Gretsch floor tom issue

Hi drummers,
I am having problems with an early to mid 70's 14 inch Gretsch floor tom. I bought the shell and legs only from Jack's in Boston, had the drum refinished beautifully by Eames drum, bought the correct lugs and hoops and figured I was good to go. However, the drum has always sounded nasal, thin, and choked. None of the warmth expected from a Gretsch and a terrible match for my 12 in mounted tom that sounds perfect.
I had the edges redone by Pro Drum in L.A., the heads are new, the hoops are perfect, and the tension rods are straight. So, I am down to the legs and diamond brackets. I put Pearl rubber feet on the Gretsch legs...nothing. I will take it apart AGAIN, remove legs and brackets, and try to suspend it one handed to see if I get any kind of reasonable sound. Does anyone out there have or have had similar issues? Maybe it is just a terrible shell....driving me a bit crazy. Your help would be appreciated.
Thanks,
Brad

Listing created Oct 14, 2020

Public discussion (4)

King Louie Music

8 days ago

Brad, the only thing that you didn't mention that could be the problem is properly tuning the drum. Gretsch are sometimes hard to tune , even if tuning is your forte, because sometimes the shells can be a bit oversized and the heads not fitting well even if you re-cut the bearing edges. I would see if you can get a hold of one of those good tuning gauges and see what it sounds like when tuned using the gauge. Also the best way to get an idea of the problem is to exchange parts, try different type and brand head, try a triple flange hoop etc, try mounting it with a R.I.M.S.mount ,anything to eliminate what it's not. If you exhaust every combination then it just could be the shell, Ting

Brad Anderson

8 days ago

Thanks, Ting. I am very conscientious re: tuning, and I have tried numerous head combinations as well as hoops. But maybe the shell/ head is the critical piece. I know there are heads intended for vintage drums, although I am not sure about the age of this particular drum. I tend to favor the thinnest head available, diplomat or G1 7.5 mil.

I have not tried calf yet. Hmm.

I'll keep the post updated. I can't be the only one!!

Brad

Kevin Coggins

7 days ago

Brad, Since the late 1960's, and having worked with new, old and "vintage" drums, I've found lots of discrepancies in size, shape and what to expect from each drum. After playing on most of the well known American drum brands I bought my first Gretsch round badge set a few years ago. It is a set of mostly singles that a guy had gathered together and wrapped to have a 6 piece matching set. The drums were poorly wrapped when I got them and that led me to getting them professionally re-wrapped; the bearing edges were left as they were and that isn't necessarily a critical factor. The two rack toms are on RIMS and the two floor toms are suspended also. I used heads with an oversized collar for older vintage drums and still have trouble getting a low end deep tone from the toms, by varying degrees per drum. I've worked with more "modern" Gretsch drums and haven't had the same trouble tuning in the deeper range. My round badge drums sound great, even with the difficulty in getting the range of tone that I'd have hoped for. In my experience most drums seem to each have it's own sweet spot where the drum voices its most vibrant and true tone. Once you find that spot on a drum the drum will reveal its characteristic voice and you'll find the range best suited for it. Ting's reply is sound advice; and then again the shell may be "dead". Have you undressed the drum and knocked on the bare shell? Not that this is a definitive answer in and of itself, but if the shell has a flat and non-resonant sound by itself then that is something that will point to what to expect with both heads on and tightened (tight or loose), but importantly - in tune with each other and with the shell. Post an update with what you find out over time. Best of luck with your project, Kevin C.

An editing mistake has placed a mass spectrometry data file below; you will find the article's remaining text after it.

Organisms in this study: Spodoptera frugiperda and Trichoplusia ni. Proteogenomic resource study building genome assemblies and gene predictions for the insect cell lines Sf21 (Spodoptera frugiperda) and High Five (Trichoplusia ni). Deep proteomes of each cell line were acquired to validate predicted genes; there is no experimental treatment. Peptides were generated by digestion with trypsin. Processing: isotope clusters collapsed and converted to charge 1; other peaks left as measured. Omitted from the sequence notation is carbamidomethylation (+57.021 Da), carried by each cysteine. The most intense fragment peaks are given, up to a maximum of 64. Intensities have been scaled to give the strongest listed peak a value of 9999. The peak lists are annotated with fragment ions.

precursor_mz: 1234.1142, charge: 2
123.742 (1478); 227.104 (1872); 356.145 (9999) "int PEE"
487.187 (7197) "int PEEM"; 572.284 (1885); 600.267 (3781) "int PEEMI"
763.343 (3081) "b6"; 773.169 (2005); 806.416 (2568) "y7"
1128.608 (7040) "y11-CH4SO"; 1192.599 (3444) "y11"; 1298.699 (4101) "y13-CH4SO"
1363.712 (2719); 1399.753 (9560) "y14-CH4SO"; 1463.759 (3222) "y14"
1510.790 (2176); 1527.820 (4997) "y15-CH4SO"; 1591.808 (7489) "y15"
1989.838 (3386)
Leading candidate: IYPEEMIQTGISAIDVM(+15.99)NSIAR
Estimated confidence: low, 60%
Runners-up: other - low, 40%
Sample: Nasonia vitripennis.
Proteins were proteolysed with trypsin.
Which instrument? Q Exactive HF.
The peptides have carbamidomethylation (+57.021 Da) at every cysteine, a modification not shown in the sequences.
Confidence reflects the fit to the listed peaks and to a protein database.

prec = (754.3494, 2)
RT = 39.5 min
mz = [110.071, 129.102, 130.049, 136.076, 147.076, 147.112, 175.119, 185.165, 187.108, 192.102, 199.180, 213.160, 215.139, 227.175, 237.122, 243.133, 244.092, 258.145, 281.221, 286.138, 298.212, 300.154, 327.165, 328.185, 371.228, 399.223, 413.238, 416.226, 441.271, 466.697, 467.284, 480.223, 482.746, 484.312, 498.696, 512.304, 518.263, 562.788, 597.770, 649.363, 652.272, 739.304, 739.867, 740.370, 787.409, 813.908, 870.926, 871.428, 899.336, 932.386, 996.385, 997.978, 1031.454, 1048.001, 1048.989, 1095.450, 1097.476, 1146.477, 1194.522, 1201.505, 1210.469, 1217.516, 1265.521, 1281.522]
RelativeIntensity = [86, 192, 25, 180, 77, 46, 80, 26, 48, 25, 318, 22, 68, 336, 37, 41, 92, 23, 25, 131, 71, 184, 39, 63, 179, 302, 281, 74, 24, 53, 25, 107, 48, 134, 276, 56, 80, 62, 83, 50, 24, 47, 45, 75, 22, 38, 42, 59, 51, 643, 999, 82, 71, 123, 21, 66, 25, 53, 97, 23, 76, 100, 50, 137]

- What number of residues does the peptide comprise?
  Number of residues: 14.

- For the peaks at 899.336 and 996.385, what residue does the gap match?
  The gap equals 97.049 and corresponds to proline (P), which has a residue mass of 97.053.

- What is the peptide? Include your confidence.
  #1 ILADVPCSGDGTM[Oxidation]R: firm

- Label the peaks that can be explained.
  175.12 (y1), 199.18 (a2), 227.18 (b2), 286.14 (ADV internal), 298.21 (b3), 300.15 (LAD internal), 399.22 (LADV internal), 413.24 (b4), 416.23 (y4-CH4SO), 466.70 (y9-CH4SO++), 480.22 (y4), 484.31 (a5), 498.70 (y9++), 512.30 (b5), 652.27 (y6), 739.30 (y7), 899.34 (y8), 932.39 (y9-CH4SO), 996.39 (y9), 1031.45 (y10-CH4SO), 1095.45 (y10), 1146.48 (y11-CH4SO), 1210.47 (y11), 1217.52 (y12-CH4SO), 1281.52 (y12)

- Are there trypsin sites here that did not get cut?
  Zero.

Brad Anderson

7 days ago

Thanks everyone. I intend to: 1. remove the legs and brackets and see what happens when I suspend the drum. If that doesn't change anything... 2. Complete strip down and bang on the shell to see if there is any life there. 3. Once again, check heads for fit, etc. I have tried all combinations of tuning, bottom tighter than the top, vice versa, and higher to lower tuning. Not once have I found a sweet spot, just a tuning that is less terrible than others.

I did see a request for photos of the inside of the drum, so I'll try to post those as well. Since I bought the drum as is with the shell and legs only, I wonder if the previous owner had similar issues? I'll also research a bit more in the Gretsch Drum book by Chet Falzerano. Stay tuned.

Brad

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